Here are 5 ways your boobs change throughout the month
If your breasts came with an owner’s manual, one of the first things it would say: The terms of your endowment will change. One day your boobs can be plump and perky (ah!), and the next, not so much (oh!). So why all the shape shifting?
While lifestyle comes into play (more on that below), the main cause: the ebb and flow of hormones throughout your monthly cycle. “Hormones affect many aspects of our breasts—it’s what inspired their development in the first place,” says Rebecca Booth, MD, a gynecologist and hormonal expert in Louisville, KY, and author of The Venus Week. And long past puberty, hormonal changes continue to drive changes in the breasts. If you’re a borderline B, you’re not suddenly going to wake up with a pair of DDs, but: “Most women will notice differences across their monthly cycle, and it’s completely normal,” Dr. Booth adds.
Here, how to get a little more familiar with the five main phases your breast friends will go through over the course of a month.
Related article: What’s a normal period? 8 questions, answered
Phase 1: They’re lumpy
The first few days of your cycle (when your period starts), the texture of your boobs may suddenly feel uneven and nodular. Why the sudden rough patch? “During menstruation, breasts may feel lumpier as milk glands enlarge in preparation for a possible pregnancy,” says Sara Gottfried, MD, a gynecologist in Berkeley, CA and author of The Hormone Cure. The bumpy feel isn’t permanent. As soon as your body realizes you’re not pregnant, your breasts will smooth out, she adds.
Phase 2: They’re softer and smaller
Suddenly your cup doesn’t runneth over. Toward the end of menstruation (depending on the length of your cycle, it’s typically around day 3 or 7), your boobs are suddenly pulling a disappearing act. “Breasts are at their lowest volume at this time because estrogen and progesterone are at their lowest,” Dr. Gottfried says. This is actually the most accurate depiction of your true size because you’re not being pumped up with hormones. A perk of the smaller state: “They also tend to soften up towards the end of bleeding,” Dr. Gottfried says.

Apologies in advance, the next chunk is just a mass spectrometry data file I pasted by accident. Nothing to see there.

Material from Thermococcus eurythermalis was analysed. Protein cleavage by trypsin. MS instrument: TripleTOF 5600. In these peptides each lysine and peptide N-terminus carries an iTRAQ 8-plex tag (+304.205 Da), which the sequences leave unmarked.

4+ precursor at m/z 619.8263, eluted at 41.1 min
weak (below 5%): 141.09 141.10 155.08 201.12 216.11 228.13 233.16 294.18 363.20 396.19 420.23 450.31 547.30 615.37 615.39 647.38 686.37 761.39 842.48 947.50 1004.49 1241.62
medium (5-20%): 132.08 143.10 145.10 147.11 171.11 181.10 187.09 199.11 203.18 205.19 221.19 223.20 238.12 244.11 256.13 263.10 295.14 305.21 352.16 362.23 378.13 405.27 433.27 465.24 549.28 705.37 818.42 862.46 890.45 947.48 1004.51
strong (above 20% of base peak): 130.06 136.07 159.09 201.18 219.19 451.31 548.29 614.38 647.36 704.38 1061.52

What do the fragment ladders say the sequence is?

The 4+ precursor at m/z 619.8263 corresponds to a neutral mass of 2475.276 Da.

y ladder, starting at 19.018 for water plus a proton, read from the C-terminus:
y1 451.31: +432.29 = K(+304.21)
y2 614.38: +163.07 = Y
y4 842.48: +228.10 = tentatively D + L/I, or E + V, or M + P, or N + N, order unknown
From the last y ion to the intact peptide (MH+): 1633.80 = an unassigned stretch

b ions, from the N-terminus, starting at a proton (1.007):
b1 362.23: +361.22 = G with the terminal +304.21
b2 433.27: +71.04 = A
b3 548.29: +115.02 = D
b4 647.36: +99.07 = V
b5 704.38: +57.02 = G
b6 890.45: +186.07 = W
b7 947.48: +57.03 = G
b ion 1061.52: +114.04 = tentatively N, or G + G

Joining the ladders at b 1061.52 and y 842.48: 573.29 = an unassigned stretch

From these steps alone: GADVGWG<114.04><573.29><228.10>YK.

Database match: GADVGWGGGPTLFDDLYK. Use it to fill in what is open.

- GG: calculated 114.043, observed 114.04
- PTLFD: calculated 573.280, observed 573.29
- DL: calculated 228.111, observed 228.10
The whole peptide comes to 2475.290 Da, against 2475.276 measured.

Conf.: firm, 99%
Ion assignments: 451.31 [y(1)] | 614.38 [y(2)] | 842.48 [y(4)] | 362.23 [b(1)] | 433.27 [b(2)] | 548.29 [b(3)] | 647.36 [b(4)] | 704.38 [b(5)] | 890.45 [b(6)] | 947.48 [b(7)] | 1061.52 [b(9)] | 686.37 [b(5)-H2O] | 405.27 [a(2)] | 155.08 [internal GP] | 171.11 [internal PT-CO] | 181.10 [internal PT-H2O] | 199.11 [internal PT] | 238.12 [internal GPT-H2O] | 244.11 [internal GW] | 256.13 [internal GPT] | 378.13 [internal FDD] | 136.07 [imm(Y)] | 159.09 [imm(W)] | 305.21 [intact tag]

Phase 3: They’re perky
As you get closer to ovulation (this is known as the follicular phase and it happens around day 12), estrogen starts to rise. And according to the Journal of Ultrasound Medicine this causes your breasts to look extra buoyant. Oh hey—hormones. That’s because estrogen improves skin elasticity. Consider it a natural lift.
Phase 4: They’re full and firm
In what’s considered the luteal phase (this occurs after ovulation, which is generally around day 15 and up through the end of your cycle), expect to be at your largest cup size. “Progesterone is really peaking, so this is a time associated with the largest breast size and density,” Dr. Booth says. They may even look swollen or slightly veiny, and feel tender.
Phase 5: They’re lopsided
Research published in the journal Ethology and Sociobiology found that when estrogen is low during your premenstrual week, breasts become less symmetrical. That could be why your left boob looks crooked all of a sudden. But don’t sweat it! Once your period arrives, your boobs will even out.
Related article: 10 things that mess with your period
When it’s not hormones
Aside from the surge and crash of hormones that are happening on a monthly rhythm, there are other things that can cause changes to your chest.
Sex can make them bigger
As your heart rate and blood pressure increase, so does the size of your breasts, Dr. Gottfried says.
Carbs can make them enlarged
Eating carbohydrate-rich foods can hit you right in the chest. Carbs stimulate the production of insulin, which can lead to fluid retention in your boobs, Dr. Booth says.
Related article: Is it really OK to skip a period using birth control?
Caffeine can make them knotty
Your morning cup of coffee may cause you to experience something fibrocycstic breasts, Dr. Gottfried says. This is due to sensitivity in breast tissue. It’s benign, but the rope-like feel can be painful.
This article originally appeared in Health.